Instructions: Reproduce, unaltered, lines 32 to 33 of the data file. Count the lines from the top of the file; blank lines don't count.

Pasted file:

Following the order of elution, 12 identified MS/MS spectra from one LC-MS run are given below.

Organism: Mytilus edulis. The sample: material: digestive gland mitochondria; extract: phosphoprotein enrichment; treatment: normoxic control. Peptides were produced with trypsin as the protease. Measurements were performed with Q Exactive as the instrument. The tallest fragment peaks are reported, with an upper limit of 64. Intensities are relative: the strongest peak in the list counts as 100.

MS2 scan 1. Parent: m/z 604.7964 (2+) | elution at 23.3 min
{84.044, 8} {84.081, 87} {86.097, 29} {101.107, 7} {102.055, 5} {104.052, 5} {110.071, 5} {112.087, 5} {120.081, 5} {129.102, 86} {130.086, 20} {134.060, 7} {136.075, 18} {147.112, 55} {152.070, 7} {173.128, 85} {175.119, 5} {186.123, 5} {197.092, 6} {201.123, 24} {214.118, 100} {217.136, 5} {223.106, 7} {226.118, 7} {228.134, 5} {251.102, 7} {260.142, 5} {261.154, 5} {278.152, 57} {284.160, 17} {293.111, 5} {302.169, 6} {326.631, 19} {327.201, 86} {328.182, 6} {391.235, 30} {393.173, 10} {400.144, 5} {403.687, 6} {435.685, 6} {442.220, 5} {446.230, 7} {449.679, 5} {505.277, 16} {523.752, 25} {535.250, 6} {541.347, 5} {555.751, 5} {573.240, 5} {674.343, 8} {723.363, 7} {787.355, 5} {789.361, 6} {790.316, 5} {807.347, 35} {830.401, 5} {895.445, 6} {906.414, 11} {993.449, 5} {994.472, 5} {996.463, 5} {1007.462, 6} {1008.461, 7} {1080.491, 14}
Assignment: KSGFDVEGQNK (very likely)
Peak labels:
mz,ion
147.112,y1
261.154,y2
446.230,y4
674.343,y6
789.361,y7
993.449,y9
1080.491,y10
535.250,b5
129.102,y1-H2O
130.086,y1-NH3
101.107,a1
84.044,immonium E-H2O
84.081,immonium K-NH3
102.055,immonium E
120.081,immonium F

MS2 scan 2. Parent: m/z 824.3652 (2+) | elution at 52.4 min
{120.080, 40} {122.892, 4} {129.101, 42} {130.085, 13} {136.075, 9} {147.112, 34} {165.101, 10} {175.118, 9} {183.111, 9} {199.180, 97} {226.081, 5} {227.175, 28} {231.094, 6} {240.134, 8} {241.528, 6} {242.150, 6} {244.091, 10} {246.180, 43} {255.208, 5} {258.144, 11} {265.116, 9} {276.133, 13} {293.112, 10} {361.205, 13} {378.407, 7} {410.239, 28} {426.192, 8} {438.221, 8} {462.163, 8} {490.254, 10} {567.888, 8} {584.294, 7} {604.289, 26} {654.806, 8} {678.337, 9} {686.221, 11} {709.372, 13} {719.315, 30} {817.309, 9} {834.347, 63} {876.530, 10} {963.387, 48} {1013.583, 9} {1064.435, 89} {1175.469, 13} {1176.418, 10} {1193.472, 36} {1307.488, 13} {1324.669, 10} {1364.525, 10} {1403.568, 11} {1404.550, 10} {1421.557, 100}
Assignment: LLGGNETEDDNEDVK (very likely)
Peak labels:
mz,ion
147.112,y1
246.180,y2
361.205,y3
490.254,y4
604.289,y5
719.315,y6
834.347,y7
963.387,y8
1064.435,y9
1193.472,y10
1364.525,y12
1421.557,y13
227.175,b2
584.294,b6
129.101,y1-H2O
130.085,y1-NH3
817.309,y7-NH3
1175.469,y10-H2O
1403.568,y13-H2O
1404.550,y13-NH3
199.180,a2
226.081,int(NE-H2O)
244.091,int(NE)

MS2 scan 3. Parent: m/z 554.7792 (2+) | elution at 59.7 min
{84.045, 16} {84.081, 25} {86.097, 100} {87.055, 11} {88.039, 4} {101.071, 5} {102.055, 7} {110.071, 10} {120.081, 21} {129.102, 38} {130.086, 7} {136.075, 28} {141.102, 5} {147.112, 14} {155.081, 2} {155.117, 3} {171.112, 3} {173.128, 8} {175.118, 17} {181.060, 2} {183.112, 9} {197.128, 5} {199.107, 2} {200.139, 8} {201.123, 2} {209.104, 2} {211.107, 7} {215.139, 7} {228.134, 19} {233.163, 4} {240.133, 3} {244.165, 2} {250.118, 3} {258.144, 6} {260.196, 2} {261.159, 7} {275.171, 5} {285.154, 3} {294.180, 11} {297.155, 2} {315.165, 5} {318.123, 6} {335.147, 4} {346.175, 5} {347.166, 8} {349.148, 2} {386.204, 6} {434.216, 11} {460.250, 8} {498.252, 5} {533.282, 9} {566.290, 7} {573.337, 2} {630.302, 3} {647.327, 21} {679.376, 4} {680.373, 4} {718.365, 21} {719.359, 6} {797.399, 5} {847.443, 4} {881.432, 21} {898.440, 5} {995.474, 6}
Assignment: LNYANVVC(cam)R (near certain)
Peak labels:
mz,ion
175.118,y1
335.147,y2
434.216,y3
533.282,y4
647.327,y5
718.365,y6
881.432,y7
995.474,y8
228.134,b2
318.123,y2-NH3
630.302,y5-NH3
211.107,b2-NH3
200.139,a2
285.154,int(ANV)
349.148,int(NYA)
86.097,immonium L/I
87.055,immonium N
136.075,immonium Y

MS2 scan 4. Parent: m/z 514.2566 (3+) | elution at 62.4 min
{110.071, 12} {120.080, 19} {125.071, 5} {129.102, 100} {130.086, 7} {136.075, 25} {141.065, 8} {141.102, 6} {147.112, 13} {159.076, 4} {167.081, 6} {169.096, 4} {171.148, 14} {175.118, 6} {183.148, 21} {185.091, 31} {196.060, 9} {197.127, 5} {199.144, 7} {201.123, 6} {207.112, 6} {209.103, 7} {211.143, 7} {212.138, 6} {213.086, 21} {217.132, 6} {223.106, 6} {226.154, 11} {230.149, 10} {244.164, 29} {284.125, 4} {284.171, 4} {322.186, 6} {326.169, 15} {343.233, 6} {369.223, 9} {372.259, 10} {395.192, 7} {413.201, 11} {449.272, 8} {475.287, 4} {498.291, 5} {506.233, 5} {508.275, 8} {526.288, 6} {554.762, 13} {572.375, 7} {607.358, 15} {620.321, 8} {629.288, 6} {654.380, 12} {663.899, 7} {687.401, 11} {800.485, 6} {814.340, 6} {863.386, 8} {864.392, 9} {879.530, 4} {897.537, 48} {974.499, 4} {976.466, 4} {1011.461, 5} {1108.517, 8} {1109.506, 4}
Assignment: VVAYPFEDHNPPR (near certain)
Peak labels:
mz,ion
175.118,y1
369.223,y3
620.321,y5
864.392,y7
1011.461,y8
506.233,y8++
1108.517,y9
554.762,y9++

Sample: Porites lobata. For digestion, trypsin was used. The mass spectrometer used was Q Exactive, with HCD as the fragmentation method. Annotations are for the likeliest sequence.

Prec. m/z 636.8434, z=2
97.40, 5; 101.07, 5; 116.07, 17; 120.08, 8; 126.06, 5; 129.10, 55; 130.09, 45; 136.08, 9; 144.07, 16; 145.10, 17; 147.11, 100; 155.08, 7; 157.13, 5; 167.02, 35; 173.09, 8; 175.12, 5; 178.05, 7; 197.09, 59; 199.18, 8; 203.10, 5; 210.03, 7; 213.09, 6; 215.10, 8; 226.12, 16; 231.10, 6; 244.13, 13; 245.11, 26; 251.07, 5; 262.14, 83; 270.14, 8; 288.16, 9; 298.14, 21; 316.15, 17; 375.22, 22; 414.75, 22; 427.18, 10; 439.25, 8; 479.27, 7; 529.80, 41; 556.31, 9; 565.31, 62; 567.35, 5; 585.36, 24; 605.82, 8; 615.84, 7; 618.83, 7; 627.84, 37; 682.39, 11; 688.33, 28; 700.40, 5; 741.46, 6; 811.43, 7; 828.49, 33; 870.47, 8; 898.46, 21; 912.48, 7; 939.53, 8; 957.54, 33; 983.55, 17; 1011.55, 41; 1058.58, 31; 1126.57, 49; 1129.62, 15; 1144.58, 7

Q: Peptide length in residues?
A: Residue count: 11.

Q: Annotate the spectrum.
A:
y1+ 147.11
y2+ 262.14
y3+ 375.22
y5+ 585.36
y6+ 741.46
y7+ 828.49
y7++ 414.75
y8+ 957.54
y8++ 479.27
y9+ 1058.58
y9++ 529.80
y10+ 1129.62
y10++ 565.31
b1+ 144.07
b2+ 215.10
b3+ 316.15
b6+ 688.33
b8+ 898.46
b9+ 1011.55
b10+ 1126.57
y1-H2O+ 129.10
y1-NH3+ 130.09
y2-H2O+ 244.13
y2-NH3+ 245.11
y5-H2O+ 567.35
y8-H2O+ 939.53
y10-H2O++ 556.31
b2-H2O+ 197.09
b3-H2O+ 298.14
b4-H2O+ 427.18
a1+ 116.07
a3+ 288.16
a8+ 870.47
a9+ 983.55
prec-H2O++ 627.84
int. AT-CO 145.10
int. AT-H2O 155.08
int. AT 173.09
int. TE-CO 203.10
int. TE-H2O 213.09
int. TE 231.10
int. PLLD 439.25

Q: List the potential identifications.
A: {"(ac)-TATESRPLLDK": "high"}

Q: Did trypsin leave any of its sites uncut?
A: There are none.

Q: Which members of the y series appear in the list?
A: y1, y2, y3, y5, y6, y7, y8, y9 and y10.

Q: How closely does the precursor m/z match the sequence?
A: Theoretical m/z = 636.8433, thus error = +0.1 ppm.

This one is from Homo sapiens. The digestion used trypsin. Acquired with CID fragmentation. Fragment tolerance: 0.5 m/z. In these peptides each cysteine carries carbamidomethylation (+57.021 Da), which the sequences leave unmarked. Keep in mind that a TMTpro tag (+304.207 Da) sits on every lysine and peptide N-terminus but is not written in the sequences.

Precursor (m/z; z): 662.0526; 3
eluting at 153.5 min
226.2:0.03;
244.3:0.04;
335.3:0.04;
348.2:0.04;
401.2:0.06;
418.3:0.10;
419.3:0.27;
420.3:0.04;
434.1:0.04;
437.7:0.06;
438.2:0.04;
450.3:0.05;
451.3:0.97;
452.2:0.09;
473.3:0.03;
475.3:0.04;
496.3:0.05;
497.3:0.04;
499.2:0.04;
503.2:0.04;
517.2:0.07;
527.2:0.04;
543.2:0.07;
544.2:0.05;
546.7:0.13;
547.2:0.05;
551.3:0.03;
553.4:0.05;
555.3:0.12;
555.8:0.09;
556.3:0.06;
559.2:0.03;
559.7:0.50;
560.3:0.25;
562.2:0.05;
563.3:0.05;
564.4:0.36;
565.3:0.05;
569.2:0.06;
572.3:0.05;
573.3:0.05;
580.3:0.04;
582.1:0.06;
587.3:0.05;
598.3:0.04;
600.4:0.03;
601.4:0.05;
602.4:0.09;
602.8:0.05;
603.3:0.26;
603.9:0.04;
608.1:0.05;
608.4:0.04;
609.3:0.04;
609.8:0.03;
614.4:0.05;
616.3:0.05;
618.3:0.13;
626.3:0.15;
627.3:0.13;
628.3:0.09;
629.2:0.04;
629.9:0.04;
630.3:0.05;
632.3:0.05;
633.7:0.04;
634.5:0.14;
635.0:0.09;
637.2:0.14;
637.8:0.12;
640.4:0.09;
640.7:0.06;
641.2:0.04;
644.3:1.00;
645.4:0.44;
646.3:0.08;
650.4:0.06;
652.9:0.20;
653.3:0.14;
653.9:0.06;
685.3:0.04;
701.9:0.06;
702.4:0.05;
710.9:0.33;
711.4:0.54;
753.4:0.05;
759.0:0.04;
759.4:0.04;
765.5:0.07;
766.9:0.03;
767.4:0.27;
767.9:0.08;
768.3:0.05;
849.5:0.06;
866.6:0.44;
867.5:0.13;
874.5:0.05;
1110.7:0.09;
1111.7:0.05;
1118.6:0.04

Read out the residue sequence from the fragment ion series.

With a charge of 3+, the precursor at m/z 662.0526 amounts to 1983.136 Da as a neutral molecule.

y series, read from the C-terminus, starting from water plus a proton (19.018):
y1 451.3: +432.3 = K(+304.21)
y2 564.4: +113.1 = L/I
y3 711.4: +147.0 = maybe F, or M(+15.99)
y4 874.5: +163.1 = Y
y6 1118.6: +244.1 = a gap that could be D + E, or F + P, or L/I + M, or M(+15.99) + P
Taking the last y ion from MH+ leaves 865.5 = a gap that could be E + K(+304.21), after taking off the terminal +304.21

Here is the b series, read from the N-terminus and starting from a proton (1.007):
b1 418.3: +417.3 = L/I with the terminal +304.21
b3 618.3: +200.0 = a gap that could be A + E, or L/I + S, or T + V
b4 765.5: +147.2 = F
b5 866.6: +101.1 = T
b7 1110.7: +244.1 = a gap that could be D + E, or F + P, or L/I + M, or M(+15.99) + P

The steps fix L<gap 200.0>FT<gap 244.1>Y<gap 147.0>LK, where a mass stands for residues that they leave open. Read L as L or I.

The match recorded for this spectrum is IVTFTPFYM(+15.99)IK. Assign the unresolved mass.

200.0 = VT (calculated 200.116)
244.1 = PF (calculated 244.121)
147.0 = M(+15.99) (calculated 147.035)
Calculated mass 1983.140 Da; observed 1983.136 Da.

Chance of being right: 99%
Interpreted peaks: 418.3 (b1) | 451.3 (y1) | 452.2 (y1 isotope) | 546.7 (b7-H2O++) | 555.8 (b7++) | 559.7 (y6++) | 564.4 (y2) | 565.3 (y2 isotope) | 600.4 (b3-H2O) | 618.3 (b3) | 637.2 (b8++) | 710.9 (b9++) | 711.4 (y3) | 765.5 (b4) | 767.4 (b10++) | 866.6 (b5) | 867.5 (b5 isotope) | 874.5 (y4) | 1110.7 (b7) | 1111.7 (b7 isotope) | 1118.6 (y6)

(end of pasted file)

604.289,y5
719.315,y6